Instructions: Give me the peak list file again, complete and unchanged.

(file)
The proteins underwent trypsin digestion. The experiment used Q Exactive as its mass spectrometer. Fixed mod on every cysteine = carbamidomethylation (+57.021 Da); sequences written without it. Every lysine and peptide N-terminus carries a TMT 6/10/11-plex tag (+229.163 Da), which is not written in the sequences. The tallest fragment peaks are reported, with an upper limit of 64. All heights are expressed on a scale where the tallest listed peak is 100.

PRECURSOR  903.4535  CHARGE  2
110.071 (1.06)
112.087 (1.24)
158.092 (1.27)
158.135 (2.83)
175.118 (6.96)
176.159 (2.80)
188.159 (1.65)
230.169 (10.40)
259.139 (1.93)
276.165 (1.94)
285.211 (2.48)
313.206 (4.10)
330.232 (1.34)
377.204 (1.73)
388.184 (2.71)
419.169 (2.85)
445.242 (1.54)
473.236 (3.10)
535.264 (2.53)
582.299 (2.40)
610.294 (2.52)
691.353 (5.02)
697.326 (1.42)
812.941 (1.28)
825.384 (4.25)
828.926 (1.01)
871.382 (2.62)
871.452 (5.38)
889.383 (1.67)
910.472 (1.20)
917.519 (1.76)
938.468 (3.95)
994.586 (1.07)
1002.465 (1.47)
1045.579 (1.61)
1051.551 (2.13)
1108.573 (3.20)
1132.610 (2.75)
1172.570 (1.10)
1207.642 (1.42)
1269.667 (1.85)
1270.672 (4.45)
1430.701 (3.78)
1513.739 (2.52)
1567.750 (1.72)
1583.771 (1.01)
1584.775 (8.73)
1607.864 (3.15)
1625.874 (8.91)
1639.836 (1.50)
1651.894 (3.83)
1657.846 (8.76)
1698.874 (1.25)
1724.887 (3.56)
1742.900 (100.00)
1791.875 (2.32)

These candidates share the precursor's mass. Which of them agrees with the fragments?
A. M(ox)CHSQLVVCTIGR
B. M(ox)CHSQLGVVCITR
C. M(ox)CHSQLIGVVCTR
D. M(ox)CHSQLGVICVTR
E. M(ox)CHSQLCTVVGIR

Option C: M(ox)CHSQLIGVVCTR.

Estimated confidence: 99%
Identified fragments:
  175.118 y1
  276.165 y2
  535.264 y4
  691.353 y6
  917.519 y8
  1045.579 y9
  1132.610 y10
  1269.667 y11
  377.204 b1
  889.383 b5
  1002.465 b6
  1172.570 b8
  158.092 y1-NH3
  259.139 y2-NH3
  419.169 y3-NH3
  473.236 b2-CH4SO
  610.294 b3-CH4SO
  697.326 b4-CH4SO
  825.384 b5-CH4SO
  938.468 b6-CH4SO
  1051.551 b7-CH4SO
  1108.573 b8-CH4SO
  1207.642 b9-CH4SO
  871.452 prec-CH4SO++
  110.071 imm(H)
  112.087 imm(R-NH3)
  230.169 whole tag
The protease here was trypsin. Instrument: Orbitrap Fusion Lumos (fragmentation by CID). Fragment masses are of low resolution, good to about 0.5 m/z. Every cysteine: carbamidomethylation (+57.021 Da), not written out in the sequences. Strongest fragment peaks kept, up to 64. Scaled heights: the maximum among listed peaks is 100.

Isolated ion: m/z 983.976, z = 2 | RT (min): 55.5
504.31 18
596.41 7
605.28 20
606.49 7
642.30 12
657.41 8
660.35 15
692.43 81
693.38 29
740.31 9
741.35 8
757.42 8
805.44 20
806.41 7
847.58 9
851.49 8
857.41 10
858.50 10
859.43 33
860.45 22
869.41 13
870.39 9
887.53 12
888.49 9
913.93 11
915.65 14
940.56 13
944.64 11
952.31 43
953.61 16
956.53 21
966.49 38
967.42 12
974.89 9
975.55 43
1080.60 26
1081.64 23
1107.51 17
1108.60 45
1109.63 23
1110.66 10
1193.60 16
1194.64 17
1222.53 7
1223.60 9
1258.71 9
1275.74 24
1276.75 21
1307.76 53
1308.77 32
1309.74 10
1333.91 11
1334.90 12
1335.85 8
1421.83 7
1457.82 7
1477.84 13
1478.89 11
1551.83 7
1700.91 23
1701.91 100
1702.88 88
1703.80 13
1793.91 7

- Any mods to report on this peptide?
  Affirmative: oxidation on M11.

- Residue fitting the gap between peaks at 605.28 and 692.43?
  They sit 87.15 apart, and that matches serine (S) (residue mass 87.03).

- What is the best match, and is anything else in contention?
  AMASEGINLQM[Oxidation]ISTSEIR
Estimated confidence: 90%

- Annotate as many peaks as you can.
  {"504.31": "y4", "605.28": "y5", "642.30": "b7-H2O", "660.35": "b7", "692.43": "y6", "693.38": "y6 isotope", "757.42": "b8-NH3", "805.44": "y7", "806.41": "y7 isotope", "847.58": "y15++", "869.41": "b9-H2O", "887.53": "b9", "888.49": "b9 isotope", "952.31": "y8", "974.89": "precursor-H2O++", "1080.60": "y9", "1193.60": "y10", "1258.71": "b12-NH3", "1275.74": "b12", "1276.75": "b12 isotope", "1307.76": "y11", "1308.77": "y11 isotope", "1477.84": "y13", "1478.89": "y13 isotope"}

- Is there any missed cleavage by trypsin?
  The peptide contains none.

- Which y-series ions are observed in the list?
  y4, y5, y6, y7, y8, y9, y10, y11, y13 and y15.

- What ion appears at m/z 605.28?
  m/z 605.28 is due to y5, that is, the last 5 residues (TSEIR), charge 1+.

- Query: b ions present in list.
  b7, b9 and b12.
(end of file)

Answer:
The proteins underwent trypsin digestion. The experiment used Q Exactive as its mass spectrometer. Fixed mod on every cysteine = carbamidomethylation (+57.021 Da); sequences written without it. Every lysine and peptide N-terminus carries a TMT 6/10/11-plex tag (+229.163 Da), which is not written in the sequences. The tallest fragment peaks are reported, with an upper limit of 64. All heights are expressed on a scale where the tallest listed peak is 100.

PRECURSOR  903.4535  CHARGE  2
110.071 (1.06)
112.087 (1.24)
158.092 (1.27)
158.135 (2.83)
175.118 (6.96)
176.159 (2.80)
188.159 (1.65)
230.169 (10.40)
259.139 (1.93)
276.165 (1.94)
285.211 (2.48)
313.206 (4.10)
330.232 (1.34)
377.204 (1.73)
388.184 (2.71)
419.169 (2.85)
445.242 (1.54)
473.236 (3.10)
535.264 (2.53)
582.299 (2.40)
610.294 (2.52)
691.353 (5.02)
697.326 (1.42)
812.941 (1.28)
825.384 (4.25)
828.926 (1.01)
871.382 (2.62)
871.452 (5.38)
889.383 (1.67)
910.472 (1.20)
917.519 (1.76)
938.468 (3.95)
994.586 (1.07)
1002.465 (1.47)
1045.579 (1.61)
1051.551 (2.13)
1108.573 (3.20)
1132.610 (2.75)
1172.570 (1.10)
1207.642 (1.42)
1269.667 (1.85)
1270.672 (4.45)
1430.701 (3.78)
1513.739 (2.52)
1567.750 (1.72)
1583.771 (1.01)
1584.775 (8.73)
1607.864 (3.15)
1625.874 (8.91)
1639.836 (1.50)
1651.894 (3.83)
1657.846 (8.76)
1698.874 (1.25)
1724.887 (3.56)
1742.900 (100.00)
1791.875 (2.32)

These candidates share the precursor's mass. Which of them agrees with the fragments?
A. M(ox)CHSQLVVCTIGR
B. M(ox)CHSQLGVVCITR
C. M(ox)CHSQLIGVVCTR
D. M(ox)CHSQLGVICVTR
E. M(ox)CHSQLCTVVGIR

Option C: M(ox)CHSQLIGVVCTR.

Estimated confidence: 99%
Identified fragments:
  175.118 y1
  276.165 y2
  535.264 y4
  691.353 y6
  917.519 y8
  1045.579 y9
  1132.610 y10
  1269.667 y11
  377.204 b1
  889.383 b5
  1002.465 b6
  1172.570 b8
  158.092 y1-NH3
  259.139 y2-NH3
  419.169 y3-NH3
  473.236 b2-CH4SO
  610.294 b3-CH4SO
  697.326 b4-CH4SO
  825.384 b5-CH4SO
  938.468 b6-CH4SO
  1051.551 b7-CH4SO
  1108.573 b8-CH4SO
  1207.642 b9-CH4SO
  871.452 prec-CH4SO++
  110.071 imm(H)
  112.087 imm(R-NH3)
  230.169 whole tag
The protease here was trypsin. Instrument: Orbitrap Fusion Lumos (fragmentation by CID). Fragment masses are of low resolution, good to about 0.5 m/z. Every cysteine: carbamidomethylation (+57.021 Da), not written out in the sequences. Strongest fragment peaks kept, up to 64. Scaled heights: the maximum among listed peaks is 100.

Isolated ion: m/z 983.976, z = 2 | RT (min): 55.5
504.31 18
596.41 7
605.28 20
606.49 7
642.30 12
657.41 8
660.35 15
692.43 81
693.38 29
740.31 9
741.35 8
757.42 8
805.44 20
806.41 7
847.58 9
851.49 8
857.41 10
858.50 10
859.43 33
860.45 22
869.41 13
870.39 9
887.53 12
888.49 9
913.93 11
915.65 14
940.56 13
944.64 11
952.31 43
953.61 16
956.53 21
966.49 38
967.42 12
974.89 9
975.55 43
1080.60 26
1081.64 23
1107.51 17
1108.60 45
1109.63 23
1110.66 10
1193.60 16
1194.64 17
1222.53 7
1223.60 9
1258.71 9
1275.74 24
1276.75 21
1307.76 53
1308.77 32
1309.74 10
1333.91 11
1334.90 12
1335.85 8
1421.83 7
1457.82 7
1477.84 13
1478.89 11
1551.83 7
1700.91 23
1701.91 100
1702.88 88
1703.80 13
1793.91 7

- Any mods to report on this peptide?
  Affirmative: oxidation on M11.

- Residue fitting the gap between peaks at 605.28 and 692.43?
  They sit 87.15 apart, and that matches serine (S) (residue mass 87.03).

- What is the best match, and is anything else in contention?
  AMASEGINLQM[Oxidation]ISTSEIR
Estimated confidence: 90%

- Annotate as many peaks as you can.
  {"504.31": "y4", "605.28": "y5", "642.30": "b7-H2O", "660.35": "b7", "692.43": "y6", "693.38": "y6 isotope", "757.42": "b8-NH3", "805.44": "y7", "806.41": "y7 isotope", "847.58": "y15++", "869.41": "b9-H2O", "887.53": "b9", "888.49": "b9 isotope", "952.31": "y8", "974.89": "precursor-H2O++", "1080.60": "y9", "1193.60": "y10", "1258.71": "b12-NH3", "1275.74": "b12", "1276.75": "b12 isotope", "1307.76": "y11", "1308.77": "y11 isotope", "1477.84": "y13", "1478.89": "y13 isotope"}

- Is there any missed cleavage by trypsin?
  The peptide contains none.

- Which y-series ions are observed in the list?
  y4, y5, y6, y7, y8, y9, y10, y11, y13 and y15.

- What ion appears at m/z 605.28?
  m/z 605.28 is due to y5, that is, the last 5 residues (TSEIR), charge 1+.

- Query: b ions present in list.
  b7, b9 and b12.